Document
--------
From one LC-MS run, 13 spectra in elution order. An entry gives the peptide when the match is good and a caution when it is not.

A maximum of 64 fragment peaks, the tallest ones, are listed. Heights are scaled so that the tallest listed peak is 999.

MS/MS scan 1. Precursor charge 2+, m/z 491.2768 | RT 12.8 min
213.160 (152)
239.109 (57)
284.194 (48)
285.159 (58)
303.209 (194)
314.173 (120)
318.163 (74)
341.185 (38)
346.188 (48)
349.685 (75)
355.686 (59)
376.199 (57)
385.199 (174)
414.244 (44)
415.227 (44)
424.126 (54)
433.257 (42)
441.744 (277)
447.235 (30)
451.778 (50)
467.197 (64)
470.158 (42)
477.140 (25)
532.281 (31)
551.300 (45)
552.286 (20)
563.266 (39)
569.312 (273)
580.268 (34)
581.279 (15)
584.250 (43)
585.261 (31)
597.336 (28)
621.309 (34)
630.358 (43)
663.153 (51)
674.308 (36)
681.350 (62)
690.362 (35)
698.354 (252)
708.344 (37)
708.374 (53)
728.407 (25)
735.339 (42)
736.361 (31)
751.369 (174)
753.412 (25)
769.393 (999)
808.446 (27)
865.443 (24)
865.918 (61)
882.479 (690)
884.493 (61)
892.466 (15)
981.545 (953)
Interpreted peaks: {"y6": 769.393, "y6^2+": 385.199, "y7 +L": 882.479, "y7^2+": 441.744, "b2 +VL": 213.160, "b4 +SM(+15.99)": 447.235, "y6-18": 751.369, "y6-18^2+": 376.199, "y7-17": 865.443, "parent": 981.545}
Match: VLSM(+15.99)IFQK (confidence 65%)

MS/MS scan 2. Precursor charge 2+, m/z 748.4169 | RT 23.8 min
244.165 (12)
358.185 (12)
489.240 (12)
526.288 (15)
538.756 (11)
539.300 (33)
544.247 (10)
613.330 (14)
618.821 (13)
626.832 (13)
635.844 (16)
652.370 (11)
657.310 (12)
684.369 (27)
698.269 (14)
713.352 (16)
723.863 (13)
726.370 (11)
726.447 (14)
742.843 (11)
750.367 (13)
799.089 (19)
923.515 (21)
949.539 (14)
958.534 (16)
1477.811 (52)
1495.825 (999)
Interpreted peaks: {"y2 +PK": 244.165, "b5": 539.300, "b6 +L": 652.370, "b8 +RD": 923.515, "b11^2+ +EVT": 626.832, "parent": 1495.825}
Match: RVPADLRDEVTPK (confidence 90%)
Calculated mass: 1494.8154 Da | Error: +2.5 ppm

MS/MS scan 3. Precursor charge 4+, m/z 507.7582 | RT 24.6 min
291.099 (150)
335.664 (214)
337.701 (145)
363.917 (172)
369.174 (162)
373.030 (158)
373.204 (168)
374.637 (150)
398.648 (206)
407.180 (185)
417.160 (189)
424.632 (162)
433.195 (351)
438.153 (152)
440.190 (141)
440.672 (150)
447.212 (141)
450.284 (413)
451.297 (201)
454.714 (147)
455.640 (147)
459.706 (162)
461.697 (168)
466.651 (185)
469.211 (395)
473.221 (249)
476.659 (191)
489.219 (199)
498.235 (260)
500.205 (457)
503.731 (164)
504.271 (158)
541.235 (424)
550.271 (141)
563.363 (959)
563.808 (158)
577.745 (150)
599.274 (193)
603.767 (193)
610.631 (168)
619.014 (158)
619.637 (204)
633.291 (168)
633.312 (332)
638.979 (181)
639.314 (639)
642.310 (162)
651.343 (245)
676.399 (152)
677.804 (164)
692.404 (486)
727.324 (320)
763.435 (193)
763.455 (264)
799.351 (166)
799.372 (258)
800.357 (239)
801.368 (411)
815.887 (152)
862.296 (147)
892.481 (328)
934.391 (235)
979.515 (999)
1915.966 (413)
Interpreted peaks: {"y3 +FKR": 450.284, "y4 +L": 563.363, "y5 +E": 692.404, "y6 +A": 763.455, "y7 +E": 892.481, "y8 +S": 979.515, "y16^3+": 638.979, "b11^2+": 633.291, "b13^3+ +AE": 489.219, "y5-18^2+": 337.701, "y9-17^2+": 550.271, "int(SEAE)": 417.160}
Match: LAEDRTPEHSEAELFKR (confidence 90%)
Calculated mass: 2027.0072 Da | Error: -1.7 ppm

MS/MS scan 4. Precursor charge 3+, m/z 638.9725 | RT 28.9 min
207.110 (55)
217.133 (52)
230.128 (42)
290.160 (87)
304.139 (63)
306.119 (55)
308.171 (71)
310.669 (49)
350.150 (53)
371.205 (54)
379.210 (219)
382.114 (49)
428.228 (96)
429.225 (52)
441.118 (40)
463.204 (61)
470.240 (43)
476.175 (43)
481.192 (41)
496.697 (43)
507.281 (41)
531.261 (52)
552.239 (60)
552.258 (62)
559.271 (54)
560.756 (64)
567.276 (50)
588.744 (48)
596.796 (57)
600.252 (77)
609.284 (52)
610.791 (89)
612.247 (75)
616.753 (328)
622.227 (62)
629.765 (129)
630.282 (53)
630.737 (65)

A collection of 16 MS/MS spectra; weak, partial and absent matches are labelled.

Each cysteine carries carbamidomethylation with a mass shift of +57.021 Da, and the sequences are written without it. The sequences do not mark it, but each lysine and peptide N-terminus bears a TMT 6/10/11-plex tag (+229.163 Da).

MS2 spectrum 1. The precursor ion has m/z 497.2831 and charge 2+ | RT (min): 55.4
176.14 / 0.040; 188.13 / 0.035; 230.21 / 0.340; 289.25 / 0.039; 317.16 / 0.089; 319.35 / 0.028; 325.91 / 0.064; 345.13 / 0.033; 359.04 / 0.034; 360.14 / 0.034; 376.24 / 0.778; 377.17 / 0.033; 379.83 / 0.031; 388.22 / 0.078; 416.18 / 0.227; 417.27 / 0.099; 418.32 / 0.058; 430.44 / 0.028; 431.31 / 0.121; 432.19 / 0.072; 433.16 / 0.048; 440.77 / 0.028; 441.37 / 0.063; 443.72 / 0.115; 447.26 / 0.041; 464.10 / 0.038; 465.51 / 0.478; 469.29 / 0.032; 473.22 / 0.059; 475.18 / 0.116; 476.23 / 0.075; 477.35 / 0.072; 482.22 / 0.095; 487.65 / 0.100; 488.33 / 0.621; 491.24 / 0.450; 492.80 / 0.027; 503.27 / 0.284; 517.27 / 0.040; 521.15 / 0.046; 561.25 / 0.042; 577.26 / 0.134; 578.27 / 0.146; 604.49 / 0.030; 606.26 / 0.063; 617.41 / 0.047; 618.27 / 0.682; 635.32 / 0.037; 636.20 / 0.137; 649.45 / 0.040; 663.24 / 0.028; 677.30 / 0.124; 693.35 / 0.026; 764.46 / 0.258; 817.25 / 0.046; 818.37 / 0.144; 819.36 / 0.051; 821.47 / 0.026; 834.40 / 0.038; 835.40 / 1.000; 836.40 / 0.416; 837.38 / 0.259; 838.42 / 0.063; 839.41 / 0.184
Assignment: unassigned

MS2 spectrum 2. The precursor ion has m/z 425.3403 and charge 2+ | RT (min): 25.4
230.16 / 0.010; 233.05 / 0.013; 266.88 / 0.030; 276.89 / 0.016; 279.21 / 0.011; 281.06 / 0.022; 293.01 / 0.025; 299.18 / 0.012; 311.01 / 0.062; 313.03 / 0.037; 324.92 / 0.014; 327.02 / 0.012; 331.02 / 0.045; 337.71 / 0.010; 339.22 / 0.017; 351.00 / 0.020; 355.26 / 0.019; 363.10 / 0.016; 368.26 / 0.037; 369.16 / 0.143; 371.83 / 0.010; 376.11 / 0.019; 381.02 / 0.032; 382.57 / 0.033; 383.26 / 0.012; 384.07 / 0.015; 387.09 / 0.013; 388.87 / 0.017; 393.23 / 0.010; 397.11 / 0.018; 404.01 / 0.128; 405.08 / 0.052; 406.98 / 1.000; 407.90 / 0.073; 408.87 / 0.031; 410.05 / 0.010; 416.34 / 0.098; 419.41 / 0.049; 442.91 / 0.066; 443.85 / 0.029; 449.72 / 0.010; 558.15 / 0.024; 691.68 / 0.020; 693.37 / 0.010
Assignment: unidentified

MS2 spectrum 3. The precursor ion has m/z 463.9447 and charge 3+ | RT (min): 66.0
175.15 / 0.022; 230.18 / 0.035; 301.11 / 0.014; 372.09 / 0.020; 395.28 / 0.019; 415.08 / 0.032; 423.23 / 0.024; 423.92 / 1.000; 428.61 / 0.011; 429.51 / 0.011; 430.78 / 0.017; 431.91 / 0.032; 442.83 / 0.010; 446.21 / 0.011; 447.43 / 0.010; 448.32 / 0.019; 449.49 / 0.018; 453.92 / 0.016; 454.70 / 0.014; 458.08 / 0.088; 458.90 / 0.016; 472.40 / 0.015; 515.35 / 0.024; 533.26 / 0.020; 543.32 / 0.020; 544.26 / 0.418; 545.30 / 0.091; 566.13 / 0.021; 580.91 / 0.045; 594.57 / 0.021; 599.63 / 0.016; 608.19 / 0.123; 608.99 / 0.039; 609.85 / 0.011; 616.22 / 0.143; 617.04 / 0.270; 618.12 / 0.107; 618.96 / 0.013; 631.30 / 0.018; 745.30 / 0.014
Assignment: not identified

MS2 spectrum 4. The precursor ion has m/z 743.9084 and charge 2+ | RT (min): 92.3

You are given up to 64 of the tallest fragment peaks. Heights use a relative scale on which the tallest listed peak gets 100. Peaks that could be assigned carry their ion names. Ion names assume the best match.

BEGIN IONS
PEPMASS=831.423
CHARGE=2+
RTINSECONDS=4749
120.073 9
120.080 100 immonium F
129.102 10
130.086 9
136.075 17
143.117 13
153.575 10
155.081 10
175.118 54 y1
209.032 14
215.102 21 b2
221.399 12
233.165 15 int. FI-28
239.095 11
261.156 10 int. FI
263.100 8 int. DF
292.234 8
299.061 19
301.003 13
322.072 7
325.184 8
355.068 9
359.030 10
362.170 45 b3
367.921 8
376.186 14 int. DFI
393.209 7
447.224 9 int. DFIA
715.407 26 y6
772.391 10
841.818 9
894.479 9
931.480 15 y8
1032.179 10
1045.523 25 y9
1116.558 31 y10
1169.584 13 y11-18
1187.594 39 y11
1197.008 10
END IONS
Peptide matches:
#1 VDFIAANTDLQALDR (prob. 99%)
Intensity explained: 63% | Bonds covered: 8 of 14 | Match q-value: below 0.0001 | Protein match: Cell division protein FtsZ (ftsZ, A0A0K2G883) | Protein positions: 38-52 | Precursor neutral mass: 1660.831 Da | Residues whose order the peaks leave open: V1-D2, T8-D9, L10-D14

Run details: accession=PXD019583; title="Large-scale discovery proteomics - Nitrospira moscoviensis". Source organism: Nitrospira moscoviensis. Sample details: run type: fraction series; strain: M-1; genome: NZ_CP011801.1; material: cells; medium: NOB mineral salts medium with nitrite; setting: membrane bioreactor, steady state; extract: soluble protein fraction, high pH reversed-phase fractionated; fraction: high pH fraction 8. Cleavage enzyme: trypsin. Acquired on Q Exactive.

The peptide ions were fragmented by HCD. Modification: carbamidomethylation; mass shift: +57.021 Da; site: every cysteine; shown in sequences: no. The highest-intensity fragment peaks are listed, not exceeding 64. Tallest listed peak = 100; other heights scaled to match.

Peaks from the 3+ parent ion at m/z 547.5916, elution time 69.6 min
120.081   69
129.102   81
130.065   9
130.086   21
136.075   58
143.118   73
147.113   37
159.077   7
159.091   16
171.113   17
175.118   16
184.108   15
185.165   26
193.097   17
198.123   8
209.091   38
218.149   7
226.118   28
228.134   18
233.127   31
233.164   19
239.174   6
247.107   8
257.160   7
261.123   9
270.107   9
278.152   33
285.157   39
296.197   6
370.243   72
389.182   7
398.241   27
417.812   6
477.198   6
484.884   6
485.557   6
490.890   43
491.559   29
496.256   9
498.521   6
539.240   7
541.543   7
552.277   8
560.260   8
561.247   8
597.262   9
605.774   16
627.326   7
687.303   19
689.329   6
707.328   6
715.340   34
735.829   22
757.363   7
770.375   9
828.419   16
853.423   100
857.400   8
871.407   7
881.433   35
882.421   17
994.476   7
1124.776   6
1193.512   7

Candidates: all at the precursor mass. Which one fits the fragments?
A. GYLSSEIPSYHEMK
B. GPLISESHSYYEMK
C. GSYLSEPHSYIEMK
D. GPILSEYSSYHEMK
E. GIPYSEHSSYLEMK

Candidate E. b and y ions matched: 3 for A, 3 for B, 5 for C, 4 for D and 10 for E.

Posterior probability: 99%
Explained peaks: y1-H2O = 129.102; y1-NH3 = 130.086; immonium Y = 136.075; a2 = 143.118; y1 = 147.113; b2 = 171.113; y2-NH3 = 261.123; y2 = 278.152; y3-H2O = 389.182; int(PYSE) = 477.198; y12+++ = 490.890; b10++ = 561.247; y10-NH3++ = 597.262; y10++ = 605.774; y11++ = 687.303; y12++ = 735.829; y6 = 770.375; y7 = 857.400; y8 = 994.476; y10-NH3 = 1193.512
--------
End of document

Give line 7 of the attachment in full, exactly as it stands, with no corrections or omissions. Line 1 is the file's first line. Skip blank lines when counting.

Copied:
285.159 (58)